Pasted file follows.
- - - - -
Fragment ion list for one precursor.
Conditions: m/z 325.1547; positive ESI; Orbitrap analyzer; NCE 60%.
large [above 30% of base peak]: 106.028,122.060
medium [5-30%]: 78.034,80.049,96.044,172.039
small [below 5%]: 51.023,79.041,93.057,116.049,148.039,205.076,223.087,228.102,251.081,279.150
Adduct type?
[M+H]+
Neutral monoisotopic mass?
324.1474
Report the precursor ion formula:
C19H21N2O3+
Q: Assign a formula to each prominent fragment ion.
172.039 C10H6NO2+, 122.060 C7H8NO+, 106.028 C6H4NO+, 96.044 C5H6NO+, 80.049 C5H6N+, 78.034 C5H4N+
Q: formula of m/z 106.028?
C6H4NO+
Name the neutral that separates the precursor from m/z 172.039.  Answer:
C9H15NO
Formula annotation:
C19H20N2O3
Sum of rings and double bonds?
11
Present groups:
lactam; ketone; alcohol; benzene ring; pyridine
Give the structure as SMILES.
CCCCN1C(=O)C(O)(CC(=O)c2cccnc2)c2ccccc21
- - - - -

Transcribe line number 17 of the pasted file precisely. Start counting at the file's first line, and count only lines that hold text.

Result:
C9H15NO